In experiments studying the effects of PLD inhibitors, Alzet miniature osmotic pumps (Durect Corp., Cupertino, CA) were used as an inhibitor-delivery system. The pumps were aseptically filled with either the vehicle (50% DMSO) or inhibitory compound at a concentration that would deliver 1.8 mg/kg/day of 5-fluoro-2-indolyl des-chlorohalopemide (FIPI) and N-[2-(4-oxo-1-phenyl-1,3,8-triazaspiro[4,5]dec-8-yl)ethyl]-2-naphthalenecarboxamide (VU0155072-2) at a rate of 0.11 μl/hr for 4–5 weeks. For FIPI, this concentration is equivalent to ~300 nM given a 5.5 h half-life and 18% bioavailability , which exerts full inhibition on PLD2 . For VU0155072-2, the current half-life is not available from the literature, but it should be sufficient to inhibit PLD2, especially since the IC50 for PLD1 is in the micromolar range and is much greater than PLD2 . Therefore, 1.8 mg/kg/day for each inhibitor should yield significant inhibition of PLD or tyrosine kinases. Filled pumps were equilibrated in sterile 0.9% saline at room temp for 18 h to reach steady state and optimal pump performance prior to implantation. After equilibration, pumps were aseptically implanted subcutaneously on the left dorsal thoracic area of the SCID mice while under isofluorane anesthesia. Carprofen (5 mg/kg) was administered subcutaneously once for analgesia following surgery.
SCID mice were orthotopically xenotransplanted one day after implantation with 4–6 x 106 cells MDA-MB-231 in sterile HBSS + 0.5% BSA in the left mammary fat pad with the mice under isoflurane anesthesia. Approximately 4 weeks after injection of cancer cells, mice were humanely euthanized. The primary breast tumor, lung, any metastatic axillary tumors and livers were surgically excised and final dimensions measured. The tissues were then fixed and stained with hematoxylin and eosin.
Real-time (Quantitative) Reverse Transcription-PCR
Total RNA was isolated from MDA-MB-231 cells with the RNeasy minikit. RNA concentrations were determined by fluorometric assay with the Ribogreen RNA Quantitation Kit, and samples were normalized to 20 ng/ml RNA. Reverse transcription was performed with 210 ng of RNA, 210 ng of random hexamers, 500 μM dNTPs, 84 units of RNase OUT and 210 units of Moloney murine leukemia virus reverse transcriptase and incubated at 42°C for 55 min. Quantitative PCR reactions were run with 100 ng of total input RNA (5 μl) and 1 μl of the PLD2 gene expression assay (6-carboxyfluorescein (FAM)-labeled) with the final concentrations being 200 and 400 pmol for the primers and probe, respectively. Sequences for primers and fluorescent probes, synthesized by Invitrogen, are: PLD1, FAM-5’-ACGAAAAGCACAACAAGGAGTGAGG-3’; PLD2, FAM-5’-TTGGCCCGGTGGTTTGTGAATGGGG-3’. Quantitative PCR conditions for the Stratagene Cycler were: 95°C for 3 min and then 50 cycles of the next 3 steps: 30 s 95°C, 1 min 60°C, and then 1 min 72°C. The “cycle threshold” Ct values were chosen from the linear part of the PCR amplification curve where an increase in fluorescence can be detected at >10 S.E. above the background signal. ΔCt was calculated as: ΔCt = Avg. PLD Ct—Avg. Housekeeping Ct, and gene -fold expression was calculated as 2-(ΔΔCt) = 2-(experimental condition ΔCt—control ΔCt).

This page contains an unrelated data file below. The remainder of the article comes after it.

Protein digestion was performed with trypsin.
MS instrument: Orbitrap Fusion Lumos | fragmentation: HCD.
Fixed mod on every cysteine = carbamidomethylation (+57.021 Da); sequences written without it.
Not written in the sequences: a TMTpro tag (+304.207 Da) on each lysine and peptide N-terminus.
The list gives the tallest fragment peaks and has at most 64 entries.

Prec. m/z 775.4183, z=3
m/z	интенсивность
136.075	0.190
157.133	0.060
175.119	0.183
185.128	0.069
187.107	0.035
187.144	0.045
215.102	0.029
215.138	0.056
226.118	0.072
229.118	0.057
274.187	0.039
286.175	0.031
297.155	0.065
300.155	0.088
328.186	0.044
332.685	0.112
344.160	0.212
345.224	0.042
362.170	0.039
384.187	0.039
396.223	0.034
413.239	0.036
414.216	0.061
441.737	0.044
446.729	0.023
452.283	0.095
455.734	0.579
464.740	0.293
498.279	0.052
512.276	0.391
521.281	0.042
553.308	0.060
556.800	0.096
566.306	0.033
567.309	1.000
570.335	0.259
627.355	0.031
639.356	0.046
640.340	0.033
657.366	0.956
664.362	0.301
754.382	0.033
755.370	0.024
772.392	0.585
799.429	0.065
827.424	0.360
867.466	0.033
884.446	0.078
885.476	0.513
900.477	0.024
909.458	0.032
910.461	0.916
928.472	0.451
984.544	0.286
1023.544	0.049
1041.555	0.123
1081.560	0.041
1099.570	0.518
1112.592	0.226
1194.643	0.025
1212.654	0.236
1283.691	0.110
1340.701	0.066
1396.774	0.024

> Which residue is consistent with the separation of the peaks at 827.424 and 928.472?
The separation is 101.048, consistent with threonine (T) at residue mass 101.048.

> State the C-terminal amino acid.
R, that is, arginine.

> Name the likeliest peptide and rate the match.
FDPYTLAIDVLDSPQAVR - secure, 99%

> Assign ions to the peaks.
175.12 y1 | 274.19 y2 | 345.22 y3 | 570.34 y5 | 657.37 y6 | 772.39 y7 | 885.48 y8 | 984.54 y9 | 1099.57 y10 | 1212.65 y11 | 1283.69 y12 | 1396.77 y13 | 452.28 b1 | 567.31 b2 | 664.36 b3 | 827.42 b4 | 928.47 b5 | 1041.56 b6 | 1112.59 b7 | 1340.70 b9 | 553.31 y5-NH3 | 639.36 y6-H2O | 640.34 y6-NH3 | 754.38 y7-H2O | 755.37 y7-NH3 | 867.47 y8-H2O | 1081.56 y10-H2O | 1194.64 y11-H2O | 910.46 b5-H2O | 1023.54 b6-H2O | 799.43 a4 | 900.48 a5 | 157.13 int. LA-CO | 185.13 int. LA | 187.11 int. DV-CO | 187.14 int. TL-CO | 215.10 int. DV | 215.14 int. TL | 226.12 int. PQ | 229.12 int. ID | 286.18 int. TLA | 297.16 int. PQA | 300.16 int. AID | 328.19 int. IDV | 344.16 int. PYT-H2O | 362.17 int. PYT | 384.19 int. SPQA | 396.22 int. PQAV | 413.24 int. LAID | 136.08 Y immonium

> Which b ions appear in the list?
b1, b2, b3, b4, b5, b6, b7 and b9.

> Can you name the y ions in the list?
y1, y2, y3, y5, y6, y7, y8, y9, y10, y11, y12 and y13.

PLD activity assay
Samples were processed for PLD2 activity in PC8 liposomes and [3H]n-butanol beginning with the addition of the following reagents (final concentrations): 3.5 mM PC8 phospholipid, 45 mM HEPES (pH 7.8), and 1.0 μCi [3H]n-butanol in a liposome form, as indicated in . Samples were incubated for 20 min at 30°C with continuous shaking. Addition of 0.3 ml ice-cold chloroform/methanol (1:2) stopped the reactions. Lipids were then isolated and resolved by thin layer chromatography. The amount of [3H]-PBut that co-migrated with PBut standards was measured by scintillation spectrometry.
Immunohistochemical analyses of mouse primary breast tumor, lung and liver tissues using immunofluorescence staining
Each slide was incubated 2x in BioGenex brand EZ-Dewax solution for 5 min each incubation and then washed 3x with distilled water. Sections were blocked with 10% FCS, 0.1% Triton X-100 in TBS-T for 1 hr. at room temp. Typically, sections were incubated in primary antibody using 2ml per slide at a 1:200 dilution in blocking buffer for 1 hr. at room temp and were then washed 3x with PBS for 5 min each wash. Next, sections were incubated in a secondary fluorescently-labeled antibody using 2ml per slide at a 1:200 dilution in blocking buffer for 1 hr. at room temp and were then also washed 3x with PBS for 5 min each wash. For reference, sections were stained with 1:2000 DAPI for 5 min. at room temp to visualize nuclei in regards to other cellular components of interest and were rinsed 1x with PBS and then were mounted using VectaShield Mounting Media. Immunofluorescence microscopy was performed using a Leica DMI 6000B inverted fluorescent microscope.